A portrait of a fictional town in the mid west that is home to a group of idiosyncratic and slightly neurotic characters. Dwayne Hoover is a wealthy car dealer-ship owner that's on the ... See full summary »
A young woman is assigned to teach school in a secluded valley whose inhabitants appear stern, secretive and anti-pleasure. Following two children who disappear to play in the woods, she ... See full summary »
A poet-astronaut is shot through an area of space called the Chronosynclastic Infundibulum. He is duplicated into infinite copies of himself, each of whom finds himself in a bizarre situations on a different world. (These scenarios are all derived from the novels and short stories of 'Kurt Vonnegut Jr.', including Cat's Cradle, Welcome to the Monkey House, 'Harrison Bergeron', and 'Happy Birthday, Wanda June'. Written by
As a Vonnegut fan, I loved the film. It was thrilling to see his character's come to life. I have issues about which of his stories were dramatized, but I will not nitpick about the film's interpretation, continuity, depth of character, etc.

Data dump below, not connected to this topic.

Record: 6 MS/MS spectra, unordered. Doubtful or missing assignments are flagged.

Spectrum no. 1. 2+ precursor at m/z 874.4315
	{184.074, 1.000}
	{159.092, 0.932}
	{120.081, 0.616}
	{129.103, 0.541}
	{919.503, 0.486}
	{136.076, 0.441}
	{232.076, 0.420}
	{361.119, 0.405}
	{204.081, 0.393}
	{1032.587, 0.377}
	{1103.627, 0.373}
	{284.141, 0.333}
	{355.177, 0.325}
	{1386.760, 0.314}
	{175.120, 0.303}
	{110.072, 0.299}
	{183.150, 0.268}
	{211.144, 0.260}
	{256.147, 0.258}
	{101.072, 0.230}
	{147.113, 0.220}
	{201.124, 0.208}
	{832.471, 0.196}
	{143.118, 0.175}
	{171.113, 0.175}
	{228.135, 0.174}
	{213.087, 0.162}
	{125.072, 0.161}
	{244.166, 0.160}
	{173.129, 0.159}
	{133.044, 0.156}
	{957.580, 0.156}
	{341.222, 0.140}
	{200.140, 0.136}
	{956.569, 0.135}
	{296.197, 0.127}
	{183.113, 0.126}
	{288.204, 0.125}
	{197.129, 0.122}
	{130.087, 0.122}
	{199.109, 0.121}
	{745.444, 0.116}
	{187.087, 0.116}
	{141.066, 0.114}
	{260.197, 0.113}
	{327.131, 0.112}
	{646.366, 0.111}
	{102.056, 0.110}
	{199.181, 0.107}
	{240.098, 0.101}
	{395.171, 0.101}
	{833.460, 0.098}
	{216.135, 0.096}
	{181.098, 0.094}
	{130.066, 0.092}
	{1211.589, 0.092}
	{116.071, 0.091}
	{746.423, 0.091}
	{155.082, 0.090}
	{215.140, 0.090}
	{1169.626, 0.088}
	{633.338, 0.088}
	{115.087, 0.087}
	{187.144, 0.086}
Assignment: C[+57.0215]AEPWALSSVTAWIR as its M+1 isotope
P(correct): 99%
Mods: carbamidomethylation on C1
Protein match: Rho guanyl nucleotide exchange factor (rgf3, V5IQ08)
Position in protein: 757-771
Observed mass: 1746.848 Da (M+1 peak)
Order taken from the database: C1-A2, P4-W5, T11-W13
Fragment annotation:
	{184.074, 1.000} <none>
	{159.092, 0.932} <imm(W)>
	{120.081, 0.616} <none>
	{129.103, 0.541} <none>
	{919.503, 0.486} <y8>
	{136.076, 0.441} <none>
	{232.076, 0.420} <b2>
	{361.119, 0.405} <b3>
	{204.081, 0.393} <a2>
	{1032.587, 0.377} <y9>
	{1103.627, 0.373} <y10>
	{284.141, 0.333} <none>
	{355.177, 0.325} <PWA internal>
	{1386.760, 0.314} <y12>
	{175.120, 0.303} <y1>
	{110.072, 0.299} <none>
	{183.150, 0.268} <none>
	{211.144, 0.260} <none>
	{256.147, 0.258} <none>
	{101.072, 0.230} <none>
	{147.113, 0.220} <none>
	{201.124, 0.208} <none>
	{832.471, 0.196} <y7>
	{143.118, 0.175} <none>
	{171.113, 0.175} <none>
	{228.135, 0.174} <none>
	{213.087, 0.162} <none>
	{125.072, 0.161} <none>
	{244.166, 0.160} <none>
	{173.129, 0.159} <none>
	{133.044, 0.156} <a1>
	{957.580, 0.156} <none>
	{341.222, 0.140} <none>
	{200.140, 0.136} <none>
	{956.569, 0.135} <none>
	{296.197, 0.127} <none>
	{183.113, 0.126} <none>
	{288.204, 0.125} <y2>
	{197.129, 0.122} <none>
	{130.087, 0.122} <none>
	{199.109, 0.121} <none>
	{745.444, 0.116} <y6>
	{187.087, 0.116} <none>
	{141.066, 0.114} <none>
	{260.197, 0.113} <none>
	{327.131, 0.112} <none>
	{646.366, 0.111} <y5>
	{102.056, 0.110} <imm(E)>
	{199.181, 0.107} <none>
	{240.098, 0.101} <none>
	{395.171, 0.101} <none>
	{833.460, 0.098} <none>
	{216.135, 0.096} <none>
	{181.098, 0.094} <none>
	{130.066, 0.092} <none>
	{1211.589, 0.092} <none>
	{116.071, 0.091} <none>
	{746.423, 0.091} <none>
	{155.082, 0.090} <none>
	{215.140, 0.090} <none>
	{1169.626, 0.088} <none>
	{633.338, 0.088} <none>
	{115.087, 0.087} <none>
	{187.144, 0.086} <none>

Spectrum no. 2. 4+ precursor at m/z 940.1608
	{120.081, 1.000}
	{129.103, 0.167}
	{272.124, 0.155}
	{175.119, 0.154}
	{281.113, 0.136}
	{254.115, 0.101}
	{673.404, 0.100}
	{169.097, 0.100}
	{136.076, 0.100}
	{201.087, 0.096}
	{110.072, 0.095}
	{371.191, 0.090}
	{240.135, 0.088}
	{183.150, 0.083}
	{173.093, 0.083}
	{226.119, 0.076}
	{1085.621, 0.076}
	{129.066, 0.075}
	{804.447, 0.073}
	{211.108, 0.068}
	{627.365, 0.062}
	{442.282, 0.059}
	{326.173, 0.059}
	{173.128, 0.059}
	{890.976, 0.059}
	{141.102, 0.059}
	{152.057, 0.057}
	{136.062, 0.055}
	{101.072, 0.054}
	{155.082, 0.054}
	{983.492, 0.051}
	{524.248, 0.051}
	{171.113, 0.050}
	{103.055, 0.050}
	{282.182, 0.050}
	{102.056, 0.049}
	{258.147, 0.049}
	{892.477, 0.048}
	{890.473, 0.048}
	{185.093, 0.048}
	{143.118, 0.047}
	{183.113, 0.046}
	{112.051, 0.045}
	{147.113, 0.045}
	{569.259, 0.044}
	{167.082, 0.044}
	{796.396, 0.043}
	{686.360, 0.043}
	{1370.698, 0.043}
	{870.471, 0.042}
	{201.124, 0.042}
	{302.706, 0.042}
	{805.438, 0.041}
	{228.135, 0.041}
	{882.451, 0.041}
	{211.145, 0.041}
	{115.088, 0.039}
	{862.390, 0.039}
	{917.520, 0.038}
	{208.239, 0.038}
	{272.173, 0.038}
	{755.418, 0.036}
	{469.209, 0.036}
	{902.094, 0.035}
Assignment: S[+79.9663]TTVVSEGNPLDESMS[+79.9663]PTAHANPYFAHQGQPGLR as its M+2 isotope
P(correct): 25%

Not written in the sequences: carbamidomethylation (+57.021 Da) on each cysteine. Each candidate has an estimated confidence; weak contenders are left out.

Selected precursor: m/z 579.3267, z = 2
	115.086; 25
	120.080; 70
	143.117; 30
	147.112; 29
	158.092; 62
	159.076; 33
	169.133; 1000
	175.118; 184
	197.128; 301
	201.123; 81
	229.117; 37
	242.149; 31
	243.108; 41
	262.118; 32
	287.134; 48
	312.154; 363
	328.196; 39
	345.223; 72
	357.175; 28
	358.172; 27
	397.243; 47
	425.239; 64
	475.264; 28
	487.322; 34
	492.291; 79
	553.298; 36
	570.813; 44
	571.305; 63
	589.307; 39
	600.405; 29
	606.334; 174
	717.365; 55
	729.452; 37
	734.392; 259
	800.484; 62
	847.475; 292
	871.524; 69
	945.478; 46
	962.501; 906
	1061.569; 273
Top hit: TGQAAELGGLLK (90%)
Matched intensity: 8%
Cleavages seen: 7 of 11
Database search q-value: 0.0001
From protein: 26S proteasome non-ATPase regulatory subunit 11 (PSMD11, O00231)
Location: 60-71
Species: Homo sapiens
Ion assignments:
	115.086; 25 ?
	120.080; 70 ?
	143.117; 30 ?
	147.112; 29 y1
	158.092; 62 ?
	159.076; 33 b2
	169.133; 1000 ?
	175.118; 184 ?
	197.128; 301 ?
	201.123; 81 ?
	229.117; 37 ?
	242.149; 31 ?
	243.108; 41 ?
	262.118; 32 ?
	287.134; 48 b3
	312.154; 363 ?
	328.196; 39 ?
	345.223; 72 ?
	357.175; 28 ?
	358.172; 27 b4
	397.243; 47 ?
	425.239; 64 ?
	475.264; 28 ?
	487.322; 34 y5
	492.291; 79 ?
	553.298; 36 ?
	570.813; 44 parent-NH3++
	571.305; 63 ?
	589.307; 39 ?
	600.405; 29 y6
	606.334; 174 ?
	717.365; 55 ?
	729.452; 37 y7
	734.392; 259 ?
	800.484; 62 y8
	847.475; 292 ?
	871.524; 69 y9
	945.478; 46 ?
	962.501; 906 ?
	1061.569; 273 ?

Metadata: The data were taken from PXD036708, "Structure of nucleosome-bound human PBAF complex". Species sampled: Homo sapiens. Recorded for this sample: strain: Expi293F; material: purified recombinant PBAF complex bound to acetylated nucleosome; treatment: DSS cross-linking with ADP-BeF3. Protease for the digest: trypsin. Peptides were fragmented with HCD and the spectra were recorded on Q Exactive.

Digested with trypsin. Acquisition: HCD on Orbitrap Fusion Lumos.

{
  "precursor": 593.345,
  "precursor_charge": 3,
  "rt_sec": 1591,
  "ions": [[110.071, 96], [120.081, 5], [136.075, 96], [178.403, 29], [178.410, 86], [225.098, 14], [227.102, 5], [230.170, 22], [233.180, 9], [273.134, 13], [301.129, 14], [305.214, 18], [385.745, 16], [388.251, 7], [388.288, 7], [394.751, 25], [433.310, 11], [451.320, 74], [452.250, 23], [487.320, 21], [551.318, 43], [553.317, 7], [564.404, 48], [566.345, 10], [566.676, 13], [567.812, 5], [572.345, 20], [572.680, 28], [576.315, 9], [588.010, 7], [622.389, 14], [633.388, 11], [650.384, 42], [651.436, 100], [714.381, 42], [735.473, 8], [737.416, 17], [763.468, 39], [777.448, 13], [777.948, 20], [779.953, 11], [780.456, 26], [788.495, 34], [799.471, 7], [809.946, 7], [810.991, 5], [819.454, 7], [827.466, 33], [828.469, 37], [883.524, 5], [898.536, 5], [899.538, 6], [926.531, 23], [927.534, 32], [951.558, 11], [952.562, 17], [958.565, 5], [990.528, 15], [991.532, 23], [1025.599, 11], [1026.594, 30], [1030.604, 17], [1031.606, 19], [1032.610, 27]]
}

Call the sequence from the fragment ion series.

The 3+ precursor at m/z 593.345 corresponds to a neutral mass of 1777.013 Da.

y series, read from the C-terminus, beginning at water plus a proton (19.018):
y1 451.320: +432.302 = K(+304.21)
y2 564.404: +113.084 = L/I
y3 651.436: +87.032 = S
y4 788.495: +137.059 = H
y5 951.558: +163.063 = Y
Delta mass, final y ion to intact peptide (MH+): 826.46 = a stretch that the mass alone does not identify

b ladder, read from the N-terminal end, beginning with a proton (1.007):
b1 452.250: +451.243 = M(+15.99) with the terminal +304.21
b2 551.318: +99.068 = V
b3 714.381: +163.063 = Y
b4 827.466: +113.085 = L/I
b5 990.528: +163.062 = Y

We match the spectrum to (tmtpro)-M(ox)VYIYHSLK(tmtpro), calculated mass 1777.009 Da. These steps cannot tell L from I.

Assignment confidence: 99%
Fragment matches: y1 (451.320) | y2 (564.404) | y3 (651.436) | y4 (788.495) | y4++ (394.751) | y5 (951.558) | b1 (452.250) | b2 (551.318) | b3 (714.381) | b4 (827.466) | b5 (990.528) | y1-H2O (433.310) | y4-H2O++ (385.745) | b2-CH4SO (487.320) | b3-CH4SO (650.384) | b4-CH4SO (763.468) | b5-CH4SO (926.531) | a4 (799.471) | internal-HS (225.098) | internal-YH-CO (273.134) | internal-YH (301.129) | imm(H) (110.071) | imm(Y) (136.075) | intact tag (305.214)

I am equally forgiving about "Slaughterhouse-Five", which did a good job in telling the jumbled story of Billy Pilgrim.
I also enjoyed Bob and Ray's deadpan repetition of the phrase "Chrono-synclastic Infundibulum." It was another phrase which I happily memorized for the sheer joy of knowing it -- similar to "Gort! Klaatu barada nikto!"
1 of 1 people found this review helpful.
Was this review helpful to you?